Mandatory Auto Arbitration: When It Absolutely, Positively, Must Be Arbitrated

Arbitration Two GavelsWhen one insurance company subrogates against another insurance company and both are members of intercompany arbitration, such as Arbitration Forums, arbitration is mandatory. It is the type of damages sought that determines whether arbitration is compulsory, not the type of coverage afforded by the Respondent. The type of liability coverage afforded by the Respondent is irrelevant. For example, when a vehicle sustains damage at a car wash and both the liability carrier for the car wash and the personal auto insurer for the damaged vehicle are members of arbitration, they must arbitrate the subrogation claim. A Respondent could be an auto liability insurer, a homeowner’s liability, a general liability carrier, or a products liability carrier. If the carrier is signatory to auto arbitration, arbitration is still mandatory.

What about auto arbitration when one of the carriers involved is not a member of arbitration? As conventional wisdom would have it—arbitration would not even be available in such instances; yet alone mandatory. But as Nicolas Copernicus learned a scant 500 years ago, conventional wisdom is not always accurate. As it turns out, there are plenty of situations where two parties must arbitrate auto claims even though they are not members of or signatories to arbitration. Subrogation professionals should be familiar with when and where auto arbitration is mandatory.

District of Columbia

District of Columbia FlagMed Pay and PIP claims can get complicated in Washington, D.C., Maryland, and Virginia. The laws themselves are not complicated; instead, it is complex because each jurisdiction’s laws differ, and many accidents involve more than one jurisdiction (e.g., a D.C. accident involving a Virginia resident). One of the factors plaintiff’s lawyers take into consideration in deciding whether to file a PIP claim for one of their clients is whether the insurer has subrogation rights (and/or the right to be reimbursed) for PIP benefits. In multi-jurisdictional metropolitan areas like this, PIP or Med Pay coverage is generally governed by the law of the place where the insurance contract was issued (“lex loci contractus”). For example, Maryland PIP coverage for a Virginia resident is usually governed by Virginia law, even if the collision occurs in Maryland.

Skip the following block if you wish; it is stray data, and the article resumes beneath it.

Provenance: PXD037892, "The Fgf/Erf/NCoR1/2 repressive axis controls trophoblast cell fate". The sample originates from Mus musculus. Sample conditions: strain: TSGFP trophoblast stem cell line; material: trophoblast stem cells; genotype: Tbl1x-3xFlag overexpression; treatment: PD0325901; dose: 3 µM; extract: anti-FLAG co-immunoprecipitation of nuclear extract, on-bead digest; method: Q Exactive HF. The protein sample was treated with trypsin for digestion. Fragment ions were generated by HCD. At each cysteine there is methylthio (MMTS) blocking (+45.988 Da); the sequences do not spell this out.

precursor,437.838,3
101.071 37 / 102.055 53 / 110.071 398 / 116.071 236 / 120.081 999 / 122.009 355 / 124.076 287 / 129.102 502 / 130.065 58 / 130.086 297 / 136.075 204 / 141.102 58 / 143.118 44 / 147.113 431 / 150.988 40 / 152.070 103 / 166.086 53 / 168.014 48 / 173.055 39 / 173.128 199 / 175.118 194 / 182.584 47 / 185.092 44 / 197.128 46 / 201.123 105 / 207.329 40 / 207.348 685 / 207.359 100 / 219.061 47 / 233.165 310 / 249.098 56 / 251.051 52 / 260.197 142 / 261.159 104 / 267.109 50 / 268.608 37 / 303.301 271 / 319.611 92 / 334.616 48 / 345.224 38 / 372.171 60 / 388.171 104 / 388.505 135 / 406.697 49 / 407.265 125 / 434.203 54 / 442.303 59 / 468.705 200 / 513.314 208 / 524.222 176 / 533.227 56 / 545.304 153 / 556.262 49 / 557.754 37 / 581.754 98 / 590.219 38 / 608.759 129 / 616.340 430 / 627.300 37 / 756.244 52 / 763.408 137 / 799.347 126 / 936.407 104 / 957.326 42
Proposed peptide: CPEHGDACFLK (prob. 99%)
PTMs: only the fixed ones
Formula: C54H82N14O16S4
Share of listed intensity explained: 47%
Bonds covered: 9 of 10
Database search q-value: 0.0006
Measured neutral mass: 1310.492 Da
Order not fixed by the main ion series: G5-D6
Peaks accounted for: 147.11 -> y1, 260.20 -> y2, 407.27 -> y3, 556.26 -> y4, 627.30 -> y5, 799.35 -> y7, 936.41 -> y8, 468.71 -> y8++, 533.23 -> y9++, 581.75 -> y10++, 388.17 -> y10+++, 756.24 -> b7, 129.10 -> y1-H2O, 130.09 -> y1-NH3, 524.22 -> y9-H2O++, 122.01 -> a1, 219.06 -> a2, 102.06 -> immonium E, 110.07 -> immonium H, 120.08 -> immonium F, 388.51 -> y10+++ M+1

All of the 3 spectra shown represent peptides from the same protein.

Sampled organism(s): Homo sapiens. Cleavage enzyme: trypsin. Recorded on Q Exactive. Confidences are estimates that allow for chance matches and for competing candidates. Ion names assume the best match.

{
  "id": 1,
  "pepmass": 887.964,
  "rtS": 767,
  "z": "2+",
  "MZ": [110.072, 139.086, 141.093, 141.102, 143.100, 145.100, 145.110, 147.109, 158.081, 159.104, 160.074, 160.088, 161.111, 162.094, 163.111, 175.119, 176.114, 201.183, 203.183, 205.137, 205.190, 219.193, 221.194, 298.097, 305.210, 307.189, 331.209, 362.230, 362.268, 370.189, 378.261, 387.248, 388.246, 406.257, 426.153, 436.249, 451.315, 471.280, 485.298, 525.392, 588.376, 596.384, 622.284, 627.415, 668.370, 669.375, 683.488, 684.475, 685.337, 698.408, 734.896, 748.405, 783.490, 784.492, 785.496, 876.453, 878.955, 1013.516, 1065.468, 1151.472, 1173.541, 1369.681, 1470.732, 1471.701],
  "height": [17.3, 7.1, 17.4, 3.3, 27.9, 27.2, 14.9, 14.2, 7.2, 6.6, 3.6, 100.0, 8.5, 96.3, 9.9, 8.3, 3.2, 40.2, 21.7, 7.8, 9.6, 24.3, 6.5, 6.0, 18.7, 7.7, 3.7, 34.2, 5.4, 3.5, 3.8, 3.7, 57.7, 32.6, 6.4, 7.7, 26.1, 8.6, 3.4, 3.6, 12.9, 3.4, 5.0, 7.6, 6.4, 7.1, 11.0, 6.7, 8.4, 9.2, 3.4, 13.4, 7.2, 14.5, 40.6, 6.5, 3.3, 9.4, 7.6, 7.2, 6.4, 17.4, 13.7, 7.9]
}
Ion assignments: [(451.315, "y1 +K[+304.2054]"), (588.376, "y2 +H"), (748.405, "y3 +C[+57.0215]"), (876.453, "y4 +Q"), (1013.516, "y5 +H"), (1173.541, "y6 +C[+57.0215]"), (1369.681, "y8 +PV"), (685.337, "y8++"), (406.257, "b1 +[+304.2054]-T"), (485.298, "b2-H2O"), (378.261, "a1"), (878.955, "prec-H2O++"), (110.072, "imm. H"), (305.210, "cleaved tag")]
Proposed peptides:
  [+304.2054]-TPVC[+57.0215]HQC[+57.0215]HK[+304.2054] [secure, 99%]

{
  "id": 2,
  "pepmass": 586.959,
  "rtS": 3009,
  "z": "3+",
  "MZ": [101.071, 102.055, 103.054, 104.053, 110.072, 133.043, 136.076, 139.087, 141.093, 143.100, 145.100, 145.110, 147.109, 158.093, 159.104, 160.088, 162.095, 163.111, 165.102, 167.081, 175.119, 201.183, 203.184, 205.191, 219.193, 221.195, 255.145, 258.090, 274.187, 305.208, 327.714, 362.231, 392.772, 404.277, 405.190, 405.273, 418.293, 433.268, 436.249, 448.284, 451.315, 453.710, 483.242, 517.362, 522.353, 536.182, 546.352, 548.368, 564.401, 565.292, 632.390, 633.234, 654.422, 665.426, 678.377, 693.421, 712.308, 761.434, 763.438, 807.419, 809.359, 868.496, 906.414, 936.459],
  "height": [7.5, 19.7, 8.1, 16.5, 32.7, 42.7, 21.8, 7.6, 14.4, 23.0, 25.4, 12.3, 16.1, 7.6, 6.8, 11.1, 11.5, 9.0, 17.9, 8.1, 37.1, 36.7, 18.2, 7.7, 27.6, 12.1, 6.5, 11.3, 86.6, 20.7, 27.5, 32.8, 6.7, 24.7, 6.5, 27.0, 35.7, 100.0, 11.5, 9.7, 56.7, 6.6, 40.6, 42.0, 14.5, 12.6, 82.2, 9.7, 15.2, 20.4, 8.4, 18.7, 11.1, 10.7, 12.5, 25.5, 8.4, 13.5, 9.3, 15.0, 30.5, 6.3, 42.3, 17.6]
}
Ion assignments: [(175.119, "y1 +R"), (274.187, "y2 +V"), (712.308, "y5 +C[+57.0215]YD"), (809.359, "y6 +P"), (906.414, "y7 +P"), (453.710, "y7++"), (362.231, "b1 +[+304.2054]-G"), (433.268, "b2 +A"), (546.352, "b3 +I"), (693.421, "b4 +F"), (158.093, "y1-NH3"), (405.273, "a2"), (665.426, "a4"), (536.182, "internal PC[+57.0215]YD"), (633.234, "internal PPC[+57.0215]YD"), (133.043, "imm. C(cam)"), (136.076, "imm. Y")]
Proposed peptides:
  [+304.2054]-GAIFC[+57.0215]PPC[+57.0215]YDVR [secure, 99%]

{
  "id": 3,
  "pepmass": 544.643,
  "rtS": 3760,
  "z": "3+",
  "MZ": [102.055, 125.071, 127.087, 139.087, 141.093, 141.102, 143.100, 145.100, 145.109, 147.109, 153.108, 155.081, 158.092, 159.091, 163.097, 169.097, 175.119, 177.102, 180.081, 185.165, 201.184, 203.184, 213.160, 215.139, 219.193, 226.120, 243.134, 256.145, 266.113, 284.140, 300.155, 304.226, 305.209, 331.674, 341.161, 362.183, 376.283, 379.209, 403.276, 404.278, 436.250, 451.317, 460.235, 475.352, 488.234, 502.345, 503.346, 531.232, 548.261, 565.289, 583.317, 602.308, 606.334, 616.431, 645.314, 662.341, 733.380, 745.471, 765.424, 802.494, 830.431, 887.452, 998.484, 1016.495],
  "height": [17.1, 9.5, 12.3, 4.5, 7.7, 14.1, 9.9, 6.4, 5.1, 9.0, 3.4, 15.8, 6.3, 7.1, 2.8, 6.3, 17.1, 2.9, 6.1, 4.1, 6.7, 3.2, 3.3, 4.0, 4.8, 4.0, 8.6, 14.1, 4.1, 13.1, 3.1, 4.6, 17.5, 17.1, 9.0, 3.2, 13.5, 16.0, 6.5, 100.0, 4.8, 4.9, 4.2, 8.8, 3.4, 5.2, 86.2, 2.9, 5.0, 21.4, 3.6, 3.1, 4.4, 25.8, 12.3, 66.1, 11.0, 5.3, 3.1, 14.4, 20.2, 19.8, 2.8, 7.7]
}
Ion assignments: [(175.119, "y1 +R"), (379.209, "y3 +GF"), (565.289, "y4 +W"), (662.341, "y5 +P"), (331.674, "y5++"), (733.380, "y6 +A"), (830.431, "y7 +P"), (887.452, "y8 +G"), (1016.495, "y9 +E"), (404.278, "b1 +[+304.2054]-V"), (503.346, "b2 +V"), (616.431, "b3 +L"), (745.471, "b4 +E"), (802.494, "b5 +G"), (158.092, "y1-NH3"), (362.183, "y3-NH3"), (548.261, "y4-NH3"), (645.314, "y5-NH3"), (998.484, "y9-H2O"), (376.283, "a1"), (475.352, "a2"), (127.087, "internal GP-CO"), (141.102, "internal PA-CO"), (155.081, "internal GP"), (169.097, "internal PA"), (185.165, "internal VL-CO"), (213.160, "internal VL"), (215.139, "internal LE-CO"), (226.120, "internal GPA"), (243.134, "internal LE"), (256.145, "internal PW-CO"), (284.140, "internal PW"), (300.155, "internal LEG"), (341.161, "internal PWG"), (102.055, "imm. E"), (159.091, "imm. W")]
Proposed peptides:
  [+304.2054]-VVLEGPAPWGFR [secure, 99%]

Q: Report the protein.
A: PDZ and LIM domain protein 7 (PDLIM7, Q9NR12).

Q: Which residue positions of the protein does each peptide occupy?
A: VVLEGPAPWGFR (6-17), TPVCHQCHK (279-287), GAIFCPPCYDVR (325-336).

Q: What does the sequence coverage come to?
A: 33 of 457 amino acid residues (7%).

Auto Collision/Property Subrogation. When an insured vehicle is damaged due to the negligence of a third person, an auto insurer is considered subrogated to the rights of the insured and is allowed to proceed against the responsible tortfeasor to recover the property damage claim payments made by the insurer.[1] The moment the insurer pays the insured the amount of his loss to the damaged auto, it becomes subrogated to the insured’s rights against the tortfeasor, and an actual assignment is not necessary.[2] However, physical damage subrogation claims must be arbitrated before the Board of Consumer Claims Arbitration for the District of Columbia, established by § 50‑503.[3] This arbitration is binding but limited solely to the issues of liability and damages. Every auto insurer doing business in District of Columbia must be a member of the National Intercompany Arbitration Agreement sponsored by the Committee on Insurance Arbitration.[4]

Personal Injury Protection (PIP) Subrogation. PIP benefits may be subrogated in the District of Columbia, but to be able to subrogate, one vehicle must be other than a “passenger motor vehicle.”[5] A “passenger motor vehicle” means any vehicle other than one registered as a commercial vehicle or for livery, rental, sightseeing, or taxi purposes.[6] However, subrogation and reimbursement must be accomplished through mandatory intercompany arbitration between the two insurers.

Delaware